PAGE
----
In 2017 Google Magenta released a model called Performance RNN , which demonstrated the ability to model expressive piano performances with high fidelity. The key innovation was a new format that is highly suited to this task. For reasons that will become apparent, we refer to this “performance representation” simply as “time-shift”. Like MIDI, time-shift encodes music with a sequence of discrete musical events. What sets it apart is the unique way it encodes the progression of time. Instead of representing time along a specific axis (piano roll), or as a property of each individual note (MIDI), in time-shift there is a specific event that indicates the advancement of the piece.
Figure 3 - Für Elise in Time-Shift Format
272 - Set Velocity = 64 76 - Turn On MIDI Note 76 (E5) 317 - Advance Time by 0.3 Seconds 204 - Turn Off MIDI Note 76 (E5) 271 - Set Velocity = 60 75 - Turn On MIDI Note 75 (D#5) 317 - Advance Time by 0.3 Seconds 203 - Turn Off MIDI Note 75 (D#5) 274 - Set Velocity = 72 76 - Turn On MIDI Note 76 (E5) 317 - Advance Time by 0.3 Seconds 204 - Turn Off MIDI Note 76 (E5) 273 - Set Velocity = 68 75 - Turn On MIDI Note 75 (D#5) 317 - Advance Time by 0.3 Seconds ...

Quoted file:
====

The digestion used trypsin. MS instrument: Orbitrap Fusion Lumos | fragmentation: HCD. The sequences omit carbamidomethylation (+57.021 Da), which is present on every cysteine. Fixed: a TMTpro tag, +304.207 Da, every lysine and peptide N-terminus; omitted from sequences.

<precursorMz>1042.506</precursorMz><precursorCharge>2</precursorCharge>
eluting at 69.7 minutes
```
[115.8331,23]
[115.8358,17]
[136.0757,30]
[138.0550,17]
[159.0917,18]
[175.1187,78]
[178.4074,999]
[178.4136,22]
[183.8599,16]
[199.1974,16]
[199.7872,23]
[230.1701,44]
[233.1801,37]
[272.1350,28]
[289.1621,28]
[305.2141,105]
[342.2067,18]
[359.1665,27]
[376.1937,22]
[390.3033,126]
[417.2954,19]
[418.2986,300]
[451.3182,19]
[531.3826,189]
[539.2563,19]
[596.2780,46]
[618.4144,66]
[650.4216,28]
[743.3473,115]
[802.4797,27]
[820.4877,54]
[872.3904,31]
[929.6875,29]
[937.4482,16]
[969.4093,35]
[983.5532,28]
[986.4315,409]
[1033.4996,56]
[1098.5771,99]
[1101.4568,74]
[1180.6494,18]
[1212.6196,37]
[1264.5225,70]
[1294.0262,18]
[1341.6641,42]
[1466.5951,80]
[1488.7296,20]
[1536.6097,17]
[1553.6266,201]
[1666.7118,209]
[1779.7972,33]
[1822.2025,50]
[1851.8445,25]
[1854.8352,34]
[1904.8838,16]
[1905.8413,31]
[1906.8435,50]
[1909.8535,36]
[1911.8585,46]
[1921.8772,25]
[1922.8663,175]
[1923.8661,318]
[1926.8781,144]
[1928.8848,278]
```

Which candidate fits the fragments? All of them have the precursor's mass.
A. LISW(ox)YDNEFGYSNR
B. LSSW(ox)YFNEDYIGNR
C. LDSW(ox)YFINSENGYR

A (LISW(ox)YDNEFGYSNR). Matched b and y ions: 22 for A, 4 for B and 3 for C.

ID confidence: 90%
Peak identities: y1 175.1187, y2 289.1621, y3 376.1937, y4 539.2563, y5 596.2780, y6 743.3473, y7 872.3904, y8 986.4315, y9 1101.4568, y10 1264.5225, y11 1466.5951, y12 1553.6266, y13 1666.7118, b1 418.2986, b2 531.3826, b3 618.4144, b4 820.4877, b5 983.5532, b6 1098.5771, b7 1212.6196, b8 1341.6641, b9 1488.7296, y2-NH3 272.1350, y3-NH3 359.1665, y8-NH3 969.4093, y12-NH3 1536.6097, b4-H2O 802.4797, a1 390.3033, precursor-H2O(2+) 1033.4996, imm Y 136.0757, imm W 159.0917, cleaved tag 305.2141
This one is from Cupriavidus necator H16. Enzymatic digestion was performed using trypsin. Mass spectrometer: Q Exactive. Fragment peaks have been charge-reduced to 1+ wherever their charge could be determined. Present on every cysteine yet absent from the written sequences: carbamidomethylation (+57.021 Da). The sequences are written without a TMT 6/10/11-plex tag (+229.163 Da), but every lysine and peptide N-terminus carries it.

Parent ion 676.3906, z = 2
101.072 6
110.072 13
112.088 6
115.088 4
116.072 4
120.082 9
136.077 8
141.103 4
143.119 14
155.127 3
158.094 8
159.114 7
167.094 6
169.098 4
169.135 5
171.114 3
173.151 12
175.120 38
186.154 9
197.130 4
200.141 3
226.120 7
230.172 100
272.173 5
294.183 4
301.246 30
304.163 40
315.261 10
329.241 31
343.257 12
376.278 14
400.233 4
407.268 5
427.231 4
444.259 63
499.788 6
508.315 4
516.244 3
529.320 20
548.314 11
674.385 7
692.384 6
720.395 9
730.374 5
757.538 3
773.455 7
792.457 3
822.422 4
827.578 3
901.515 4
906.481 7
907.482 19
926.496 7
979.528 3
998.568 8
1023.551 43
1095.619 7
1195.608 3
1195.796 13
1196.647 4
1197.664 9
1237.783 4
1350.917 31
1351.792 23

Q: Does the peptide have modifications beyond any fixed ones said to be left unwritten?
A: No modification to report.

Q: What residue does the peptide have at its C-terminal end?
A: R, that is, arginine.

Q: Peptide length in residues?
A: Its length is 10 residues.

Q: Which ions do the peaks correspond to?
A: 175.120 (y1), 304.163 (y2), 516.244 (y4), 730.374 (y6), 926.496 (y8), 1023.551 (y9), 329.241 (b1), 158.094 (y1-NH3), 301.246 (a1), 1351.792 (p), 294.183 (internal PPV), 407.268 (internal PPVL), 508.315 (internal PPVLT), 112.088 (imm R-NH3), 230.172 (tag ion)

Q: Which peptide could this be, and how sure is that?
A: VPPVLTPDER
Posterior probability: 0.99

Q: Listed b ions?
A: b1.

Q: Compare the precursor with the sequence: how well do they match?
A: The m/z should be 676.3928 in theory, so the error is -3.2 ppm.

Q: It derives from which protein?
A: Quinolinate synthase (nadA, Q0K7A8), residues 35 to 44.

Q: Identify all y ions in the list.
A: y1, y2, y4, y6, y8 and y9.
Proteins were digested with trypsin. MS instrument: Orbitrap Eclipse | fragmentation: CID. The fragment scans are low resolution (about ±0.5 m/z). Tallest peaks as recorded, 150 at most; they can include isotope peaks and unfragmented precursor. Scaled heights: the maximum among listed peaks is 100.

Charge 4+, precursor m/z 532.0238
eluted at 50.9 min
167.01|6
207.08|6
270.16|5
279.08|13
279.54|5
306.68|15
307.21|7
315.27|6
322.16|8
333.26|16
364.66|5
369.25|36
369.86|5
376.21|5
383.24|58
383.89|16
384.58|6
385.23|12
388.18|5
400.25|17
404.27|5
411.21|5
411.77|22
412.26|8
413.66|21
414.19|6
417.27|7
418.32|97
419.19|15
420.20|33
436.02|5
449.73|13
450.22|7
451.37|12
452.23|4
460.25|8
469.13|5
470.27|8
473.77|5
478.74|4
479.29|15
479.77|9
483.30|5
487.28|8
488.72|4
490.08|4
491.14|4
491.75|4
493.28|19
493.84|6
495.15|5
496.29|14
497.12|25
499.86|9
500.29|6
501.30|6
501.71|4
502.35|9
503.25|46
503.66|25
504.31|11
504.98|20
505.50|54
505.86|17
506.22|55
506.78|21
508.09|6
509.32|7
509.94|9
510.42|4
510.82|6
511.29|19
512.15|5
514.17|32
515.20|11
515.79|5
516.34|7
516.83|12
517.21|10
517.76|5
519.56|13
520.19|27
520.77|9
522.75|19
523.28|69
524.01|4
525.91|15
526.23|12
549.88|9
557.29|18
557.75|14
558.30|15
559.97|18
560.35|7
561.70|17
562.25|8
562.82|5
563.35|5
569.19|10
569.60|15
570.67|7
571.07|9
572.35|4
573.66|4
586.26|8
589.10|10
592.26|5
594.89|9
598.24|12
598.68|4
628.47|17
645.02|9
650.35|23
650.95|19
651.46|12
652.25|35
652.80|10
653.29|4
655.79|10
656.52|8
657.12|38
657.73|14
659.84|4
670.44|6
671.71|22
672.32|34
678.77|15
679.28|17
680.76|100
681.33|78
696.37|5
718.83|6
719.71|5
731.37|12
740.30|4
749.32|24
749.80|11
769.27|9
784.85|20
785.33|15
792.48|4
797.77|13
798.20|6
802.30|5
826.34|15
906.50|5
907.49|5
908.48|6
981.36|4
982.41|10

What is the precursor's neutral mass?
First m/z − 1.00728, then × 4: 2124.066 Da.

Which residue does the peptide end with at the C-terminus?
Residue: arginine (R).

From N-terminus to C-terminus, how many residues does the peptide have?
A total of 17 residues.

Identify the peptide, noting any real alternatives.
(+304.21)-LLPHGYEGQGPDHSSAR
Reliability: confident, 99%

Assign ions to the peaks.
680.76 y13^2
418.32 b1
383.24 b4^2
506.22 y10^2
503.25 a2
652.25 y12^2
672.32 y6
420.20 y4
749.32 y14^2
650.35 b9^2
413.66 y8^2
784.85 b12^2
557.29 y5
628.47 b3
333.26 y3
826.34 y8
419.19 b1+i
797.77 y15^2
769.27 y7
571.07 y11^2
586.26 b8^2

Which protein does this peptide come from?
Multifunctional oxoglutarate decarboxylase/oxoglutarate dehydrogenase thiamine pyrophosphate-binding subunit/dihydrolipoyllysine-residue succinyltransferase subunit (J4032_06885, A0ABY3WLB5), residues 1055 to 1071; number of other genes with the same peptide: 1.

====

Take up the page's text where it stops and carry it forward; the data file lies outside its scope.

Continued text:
This one-dimensional sequence of tokens is similar to the encodings used in language models. This means that modern advances in NLP (e.g. ByteNet , Transformers ) can be readily applied to the time-shift format.
Figure 4 - An Explanation of the Time-Shift Events
0 - 127: Note on events 128 - 255: Note off events 256 - 287: 32 velocity change events 288 - 387: 100 quantized time-shift values (10ms -> 1000ms)
Note: We have not accounted for sustain pedal events, however it might be interesting to incorporate them in future work.
Part II - BeatNet: A Convolutional Model for Piano Music
In 2016, researchers at Google’s DeepMind lab released the now-famous WaveNet paper . The core insight was that 1D convolutions could produce efficient sequence models, by eliminating the need for expensive recurrent computations during training. The efficacy was proven with a demo of raw audio generation. The publication of ByteNet  shortly afterwards, extended this idea to the domain of natural language processing.